Friday, August 24, 2007

My 1st EURO TRIP ...

How would you feel if you’ve just been sent to Europe for an international training for FREE? That would be fabulous…fantastic!

And I’m fortunate to experience it now.

Yesterday, I finally received my passport with Schengen VISA for my trip and training in The Netherlands (also known as Holland). Two hours later , I finally booked my trip. Thanks to Destination Specialist (Cebu).

This training will be conducted by internationally accredited consultants and specialist hired by CBI (Center for the promotions of imports from developing countries) to coach us market development specialist from developing countries (like the Philippines).

CBI has sponsored for my accommodation at the Hilton Rotterdam Hotel and some amount for my fare to the venue, while CFIF, where I am working now, will shoulder my training allowance.

Titled CBI Intfair XVII, this seminar will commence on the 29th day of August and will end on September 7 at The Hilton Hotel, Rotterdam, The Netherlands.

CBI Intfair XVII

The IntFair training aims to improve the knowledge and skills of BSO staff in the field of collective trade fair participations in Europe. The programme consists of a mix of lectures, a case study, field visits and group exercises.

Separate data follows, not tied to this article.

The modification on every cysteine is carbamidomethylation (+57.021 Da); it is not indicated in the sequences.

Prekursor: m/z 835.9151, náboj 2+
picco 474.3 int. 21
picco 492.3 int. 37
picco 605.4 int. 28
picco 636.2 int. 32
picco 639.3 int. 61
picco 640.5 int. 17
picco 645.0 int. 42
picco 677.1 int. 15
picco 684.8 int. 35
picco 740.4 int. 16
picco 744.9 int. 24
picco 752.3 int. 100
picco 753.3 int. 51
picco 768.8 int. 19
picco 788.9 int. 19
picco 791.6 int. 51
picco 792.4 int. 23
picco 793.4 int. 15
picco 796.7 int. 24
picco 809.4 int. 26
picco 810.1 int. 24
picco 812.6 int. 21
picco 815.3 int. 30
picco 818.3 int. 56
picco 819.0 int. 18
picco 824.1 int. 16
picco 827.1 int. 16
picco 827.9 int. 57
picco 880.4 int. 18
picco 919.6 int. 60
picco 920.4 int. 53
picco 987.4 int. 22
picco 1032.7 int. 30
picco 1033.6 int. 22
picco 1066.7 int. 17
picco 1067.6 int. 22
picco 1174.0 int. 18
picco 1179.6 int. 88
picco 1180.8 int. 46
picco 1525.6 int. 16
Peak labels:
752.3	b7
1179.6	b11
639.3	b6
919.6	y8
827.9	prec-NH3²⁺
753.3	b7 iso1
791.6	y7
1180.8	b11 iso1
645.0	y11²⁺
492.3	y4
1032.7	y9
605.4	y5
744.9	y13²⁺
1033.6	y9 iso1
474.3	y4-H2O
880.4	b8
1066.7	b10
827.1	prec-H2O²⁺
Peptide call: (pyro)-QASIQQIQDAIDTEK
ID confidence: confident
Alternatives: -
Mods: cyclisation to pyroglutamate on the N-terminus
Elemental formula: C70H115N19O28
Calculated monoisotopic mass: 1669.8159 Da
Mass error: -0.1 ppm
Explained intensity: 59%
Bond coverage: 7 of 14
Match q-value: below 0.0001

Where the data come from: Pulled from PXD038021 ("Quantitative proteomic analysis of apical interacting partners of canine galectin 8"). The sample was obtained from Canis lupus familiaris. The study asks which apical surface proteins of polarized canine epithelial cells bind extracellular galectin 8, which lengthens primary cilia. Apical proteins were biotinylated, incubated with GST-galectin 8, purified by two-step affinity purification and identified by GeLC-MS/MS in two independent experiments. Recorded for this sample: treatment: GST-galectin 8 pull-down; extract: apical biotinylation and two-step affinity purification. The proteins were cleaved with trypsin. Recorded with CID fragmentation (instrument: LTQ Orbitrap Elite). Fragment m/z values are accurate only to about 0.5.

During the training programme the following subjects will be covered:
· selection of suitable exhibitions;
· criteria and procedures for selecting exhibitors,
· stand lay-out and design principles,
· project management including budgeting and financing,
· promotion and public relations.

To visit a major fair organizer and an international trade fair in Europe are part of the programme. I guess we're travelling to Germany for this.

The training programme is designed in such a way that it allows the participants to combine their own experiences with the knowledge gained during the training.

In preparation of the training participants we had completed a pre-training assignment and had taken part in two e-learning session conducted by our assigned trainor.

What is more exciting about this trip is that I get to travel on 3 different planes and a train trip to get to the venue. Based on my official itinerary, here are my schedules: I’ll fly to Manila on the 26th to catch a very early Cathay Pacific flight to Hong Kong on the 27th. From Hong Kong, I’ll board an Air France Boeing 777 plane to Paris, France and Amsterdam, Netherlands in Schiphol Airport. From there, I’ll take a 1 hour and 15 minutes train ride to Rotterdam via Eurail.

I’m just excited like anyone else. For sure this trip will be an experience of a lifetime.

Europe here I come!

PHOTO CAPTION: A view of the windmills of Amsterdam, Netherlands at night.

Thursday, August 23, 2007

A Short Review on SINGAPORE: "The Lion City"